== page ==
Oil giants merge continuing efforts to keep firefighters ready for action BP’s semi-annual corporate fire school at Brayton Fire Training Field in Texas is steadily growing into a collaborative effort with Marathon Oil, a BP spokesman said. Half the students attending the school in April 2016 work for Marathon.
Brad Byczynski, BP’s global response manager, attributes the joint operation to the “BP-Amoco-Arco heritage” of maintaining a strong fire training program.
“It makes sense to continue to collaborate,” Byczynski said. “Marathon certainly believes in the training package that BP has put together.”
Mark Garvin, fire chief with Marathon’s Galveston Bay refinery, said other Marathon emergency response teams showed immediate curiosity about the BP fire training after the Galveston Bay facility was acquired by Marathon in 2013.
“It’s a fairly well established curriculum but I still have input into it,” Garvin said.
The Galveston Bay facility has participated in previous BP corporate schools, he said. Twenty members of the Galveston Bay ERT are on hand for the latest BP school at Brayton.
“The majority of these guys are new firefighters, so this is quite an experience for them,” Garvin said.
Byczynski said the size of the April school is significantly impacted by spring turnarounds at BP facilities. Cost pressure throughout the oil industry is another factor.
“It puts people in the position of not necessarily eliminating training, but certainly deferring it,” Byczynski said. “It is still an essential part of doing business.”
The April class was entirely domestic with no overseas students, he said. However, participation was extended to several municipal fire departments with BP facilities in their jurisdiction.
Curriculum for the April school consisted of a benchmark of the BP fire training program – “Mass Exterior I.” Byczynski described it as fundamental fire fighting based on the NFPA 1081 standards for industrial fire brigade professional qualifications.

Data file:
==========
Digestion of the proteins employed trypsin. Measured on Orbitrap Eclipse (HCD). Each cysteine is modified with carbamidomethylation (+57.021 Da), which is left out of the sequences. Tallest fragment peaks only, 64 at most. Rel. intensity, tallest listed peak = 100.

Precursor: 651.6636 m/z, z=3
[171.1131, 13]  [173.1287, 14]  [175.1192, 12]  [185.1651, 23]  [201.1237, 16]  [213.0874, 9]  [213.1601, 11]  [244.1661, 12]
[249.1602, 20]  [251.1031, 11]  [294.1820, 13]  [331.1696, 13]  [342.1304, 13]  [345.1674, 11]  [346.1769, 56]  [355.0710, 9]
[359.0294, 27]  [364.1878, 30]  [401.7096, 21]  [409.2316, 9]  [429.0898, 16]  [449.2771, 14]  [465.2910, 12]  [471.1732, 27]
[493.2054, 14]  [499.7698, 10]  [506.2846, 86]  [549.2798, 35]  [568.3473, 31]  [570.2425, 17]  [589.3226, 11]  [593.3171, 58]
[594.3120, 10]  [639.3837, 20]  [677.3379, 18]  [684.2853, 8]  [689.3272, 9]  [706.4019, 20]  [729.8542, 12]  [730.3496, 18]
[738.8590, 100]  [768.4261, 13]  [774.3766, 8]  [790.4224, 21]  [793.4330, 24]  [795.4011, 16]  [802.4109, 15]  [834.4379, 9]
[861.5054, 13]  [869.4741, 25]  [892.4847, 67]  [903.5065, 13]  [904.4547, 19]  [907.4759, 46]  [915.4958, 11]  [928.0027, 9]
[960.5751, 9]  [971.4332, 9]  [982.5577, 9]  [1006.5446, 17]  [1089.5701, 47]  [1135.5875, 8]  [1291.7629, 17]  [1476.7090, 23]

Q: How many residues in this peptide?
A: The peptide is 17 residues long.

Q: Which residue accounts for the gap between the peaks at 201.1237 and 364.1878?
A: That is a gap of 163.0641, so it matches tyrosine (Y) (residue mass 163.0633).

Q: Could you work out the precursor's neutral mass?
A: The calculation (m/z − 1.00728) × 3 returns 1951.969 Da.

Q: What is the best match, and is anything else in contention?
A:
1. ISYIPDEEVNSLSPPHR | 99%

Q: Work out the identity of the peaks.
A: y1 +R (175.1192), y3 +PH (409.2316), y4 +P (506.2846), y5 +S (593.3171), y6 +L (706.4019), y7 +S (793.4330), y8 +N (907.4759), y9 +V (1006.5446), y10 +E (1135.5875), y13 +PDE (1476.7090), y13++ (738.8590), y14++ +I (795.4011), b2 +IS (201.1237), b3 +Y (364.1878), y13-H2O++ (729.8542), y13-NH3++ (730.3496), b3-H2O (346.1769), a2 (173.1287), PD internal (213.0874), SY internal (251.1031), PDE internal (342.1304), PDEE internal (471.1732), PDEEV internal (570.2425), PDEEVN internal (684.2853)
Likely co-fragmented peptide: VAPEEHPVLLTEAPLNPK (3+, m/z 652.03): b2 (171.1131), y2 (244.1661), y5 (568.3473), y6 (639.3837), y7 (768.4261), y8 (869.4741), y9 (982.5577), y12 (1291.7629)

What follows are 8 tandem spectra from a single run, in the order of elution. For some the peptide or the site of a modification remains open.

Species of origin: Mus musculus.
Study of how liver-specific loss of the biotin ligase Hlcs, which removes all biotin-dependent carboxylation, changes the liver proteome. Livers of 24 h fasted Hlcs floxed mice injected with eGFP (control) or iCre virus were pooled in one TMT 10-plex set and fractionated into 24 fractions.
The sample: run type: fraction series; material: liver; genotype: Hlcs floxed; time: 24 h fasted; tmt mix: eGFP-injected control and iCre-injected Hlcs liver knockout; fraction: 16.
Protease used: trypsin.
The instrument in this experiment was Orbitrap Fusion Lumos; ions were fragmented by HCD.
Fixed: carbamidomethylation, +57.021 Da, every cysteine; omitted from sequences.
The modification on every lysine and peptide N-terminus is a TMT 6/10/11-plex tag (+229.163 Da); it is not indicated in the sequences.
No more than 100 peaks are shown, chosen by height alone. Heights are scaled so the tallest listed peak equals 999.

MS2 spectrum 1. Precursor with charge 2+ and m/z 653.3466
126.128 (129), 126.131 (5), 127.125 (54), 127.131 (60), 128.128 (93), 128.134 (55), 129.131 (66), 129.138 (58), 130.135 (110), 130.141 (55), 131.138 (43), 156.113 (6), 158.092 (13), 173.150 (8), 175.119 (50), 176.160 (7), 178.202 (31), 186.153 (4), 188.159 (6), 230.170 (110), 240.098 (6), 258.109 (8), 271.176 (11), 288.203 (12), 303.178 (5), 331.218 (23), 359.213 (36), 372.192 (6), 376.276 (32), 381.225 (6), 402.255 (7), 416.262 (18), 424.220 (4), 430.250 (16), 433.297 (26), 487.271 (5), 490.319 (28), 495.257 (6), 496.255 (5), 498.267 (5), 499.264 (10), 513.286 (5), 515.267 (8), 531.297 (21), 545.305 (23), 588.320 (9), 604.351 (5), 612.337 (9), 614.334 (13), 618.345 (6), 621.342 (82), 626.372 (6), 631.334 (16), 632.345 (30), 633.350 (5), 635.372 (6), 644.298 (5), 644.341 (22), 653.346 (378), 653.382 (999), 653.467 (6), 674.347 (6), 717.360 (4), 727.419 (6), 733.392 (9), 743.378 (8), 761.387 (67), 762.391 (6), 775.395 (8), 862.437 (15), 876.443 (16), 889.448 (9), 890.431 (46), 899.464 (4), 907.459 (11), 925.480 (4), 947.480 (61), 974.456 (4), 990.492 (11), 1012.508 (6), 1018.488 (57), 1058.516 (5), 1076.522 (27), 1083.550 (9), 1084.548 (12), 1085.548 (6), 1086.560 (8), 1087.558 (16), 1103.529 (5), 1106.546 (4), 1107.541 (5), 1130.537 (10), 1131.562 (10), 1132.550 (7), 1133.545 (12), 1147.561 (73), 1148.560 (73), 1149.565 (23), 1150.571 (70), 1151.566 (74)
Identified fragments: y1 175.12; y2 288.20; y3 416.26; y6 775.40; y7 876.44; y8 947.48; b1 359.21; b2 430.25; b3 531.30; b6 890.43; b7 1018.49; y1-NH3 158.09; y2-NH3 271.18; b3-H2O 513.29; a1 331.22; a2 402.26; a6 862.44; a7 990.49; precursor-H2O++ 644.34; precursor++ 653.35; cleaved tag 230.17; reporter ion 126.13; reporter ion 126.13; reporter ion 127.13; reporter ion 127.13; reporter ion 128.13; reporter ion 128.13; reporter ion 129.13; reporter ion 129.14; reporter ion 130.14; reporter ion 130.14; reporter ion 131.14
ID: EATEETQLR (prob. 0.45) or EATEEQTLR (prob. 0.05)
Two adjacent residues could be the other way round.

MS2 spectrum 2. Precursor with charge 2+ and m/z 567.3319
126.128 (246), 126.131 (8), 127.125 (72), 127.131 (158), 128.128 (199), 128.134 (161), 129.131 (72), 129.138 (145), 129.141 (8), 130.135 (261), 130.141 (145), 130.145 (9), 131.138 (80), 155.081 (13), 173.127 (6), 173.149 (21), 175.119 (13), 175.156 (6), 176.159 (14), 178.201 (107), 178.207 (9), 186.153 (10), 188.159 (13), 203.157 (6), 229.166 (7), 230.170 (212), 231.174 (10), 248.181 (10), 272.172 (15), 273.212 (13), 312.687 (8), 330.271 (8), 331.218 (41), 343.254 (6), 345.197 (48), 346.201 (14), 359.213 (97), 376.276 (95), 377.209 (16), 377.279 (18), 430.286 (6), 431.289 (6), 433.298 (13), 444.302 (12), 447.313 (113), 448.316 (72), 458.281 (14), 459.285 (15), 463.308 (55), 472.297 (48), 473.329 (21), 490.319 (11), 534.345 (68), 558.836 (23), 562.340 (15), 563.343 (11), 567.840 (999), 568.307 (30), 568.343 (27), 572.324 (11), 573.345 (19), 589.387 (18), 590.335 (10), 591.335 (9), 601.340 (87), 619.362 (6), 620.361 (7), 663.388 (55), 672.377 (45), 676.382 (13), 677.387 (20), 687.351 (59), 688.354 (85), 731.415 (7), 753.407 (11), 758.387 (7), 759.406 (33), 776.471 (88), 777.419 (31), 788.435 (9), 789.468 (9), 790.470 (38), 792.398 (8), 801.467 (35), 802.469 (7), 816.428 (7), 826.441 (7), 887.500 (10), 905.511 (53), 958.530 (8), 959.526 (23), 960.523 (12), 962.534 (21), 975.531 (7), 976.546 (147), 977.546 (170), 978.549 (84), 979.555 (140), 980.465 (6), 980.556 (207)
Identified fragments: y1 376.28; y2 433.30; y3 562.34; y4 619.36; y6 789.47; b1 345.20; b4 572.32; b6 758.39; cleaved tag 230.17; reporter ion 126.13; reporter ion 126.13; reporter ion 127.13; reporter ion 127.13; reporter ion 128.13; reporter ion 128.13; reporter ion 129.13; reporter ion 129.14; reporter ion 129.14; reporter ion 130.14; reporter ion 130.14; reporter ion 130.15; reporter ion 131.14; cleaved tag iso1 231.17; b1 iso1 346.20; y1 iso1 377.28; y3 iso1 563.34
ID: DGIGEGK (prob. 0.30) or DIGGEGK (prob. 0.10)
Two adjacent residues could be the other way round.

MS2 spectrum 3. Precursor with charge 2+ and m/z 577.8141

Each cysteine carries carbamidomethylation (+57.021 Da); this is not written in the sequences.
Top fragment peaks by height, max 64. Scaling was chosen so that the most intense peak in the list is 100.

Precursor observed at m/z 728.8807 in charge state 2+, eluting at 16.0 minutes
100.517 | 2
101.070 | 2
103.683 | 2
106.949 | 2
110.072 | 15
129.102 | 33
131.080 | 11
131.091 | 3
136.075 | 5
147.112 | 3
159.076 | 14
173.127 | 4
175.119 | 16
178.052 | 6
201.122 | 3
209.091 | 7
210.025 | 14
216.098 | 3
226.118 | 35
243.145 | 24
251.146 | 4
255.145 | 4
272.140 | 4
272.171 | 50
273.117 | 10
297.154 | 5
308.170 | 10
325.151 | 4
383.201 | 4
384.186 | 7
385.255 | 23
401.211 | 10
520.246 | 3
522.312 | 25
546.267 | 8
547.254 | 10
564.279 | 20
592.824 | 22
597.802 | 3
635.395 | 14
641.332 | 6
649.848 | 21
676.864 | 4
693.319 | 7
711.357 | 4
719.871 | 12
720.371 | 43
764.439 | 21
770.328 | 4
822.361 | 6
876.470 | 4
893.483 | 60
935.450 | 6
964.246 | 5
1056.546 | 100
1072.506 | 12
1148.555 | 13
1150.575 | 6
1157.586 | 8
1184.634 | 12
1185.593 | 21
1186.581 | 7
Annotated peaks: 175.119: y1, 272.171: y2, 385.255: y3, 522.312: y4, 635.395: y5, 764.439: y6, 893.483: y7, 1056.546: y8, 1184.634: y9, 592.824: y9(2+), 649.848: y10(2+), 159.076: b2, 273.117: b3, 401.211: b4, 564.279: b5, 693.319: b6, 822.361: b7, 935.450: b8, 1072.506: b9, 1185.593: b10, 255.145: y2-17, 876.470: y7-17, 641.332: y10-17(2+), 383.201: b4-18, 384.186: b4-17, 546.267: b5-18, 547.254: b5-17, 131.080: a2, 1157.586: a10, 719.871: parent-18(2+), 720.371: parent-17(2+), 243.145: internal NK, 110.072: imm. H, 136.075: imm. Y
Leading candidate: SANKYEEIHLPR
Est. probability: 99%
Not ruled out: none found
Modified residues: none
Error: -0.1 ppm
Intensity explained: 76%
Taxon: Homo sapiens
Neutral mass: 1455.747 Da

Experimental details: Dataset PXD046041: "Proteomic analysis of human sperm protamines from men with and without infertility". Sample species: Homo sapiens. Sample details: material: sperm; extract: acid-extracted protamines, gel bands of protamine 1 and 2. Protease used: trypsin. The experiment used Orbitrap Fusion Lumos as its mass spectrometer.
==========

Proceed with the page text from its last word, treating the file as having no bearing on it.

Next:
“We make sure to stay in stride with technical innovations,” he said. “But the underlying principles, the basic methodology in terms of response, haven’t changed, be it hose handling, fire chemistry or using fixed or portable master streams.”
The BP-Amoco-Arco relationship with Brayton stretches back to the early 1970s. In 2006, BP donated a $500,000 state-of-the-art liquefied natural gas training project to Brayton. However, BP has conducted fire training schools in Malaysia and Australia and is pursuing training opportunities in Europe, Byczynski said.
“Obviously, the challenge is delivering the BP program to international students,” he said. “While we appreciate the size and scale of what can be done here, getting them all the way to Texas A&M is a pretty heavy lift.”
At Brayton, the climax of the April school was a night burn involving three different projects – the pipe rack, process unit and pipe alley. At least two of the three projects burned simultaneously during the exercise. See the video at https://www.youtube.com/watch?v=j8gfQ39ywDs.
Still, Byczynski said the triple play scenario was pretty standard for a BP fire school.
“There’s probably nothing really dramatic about it for us.”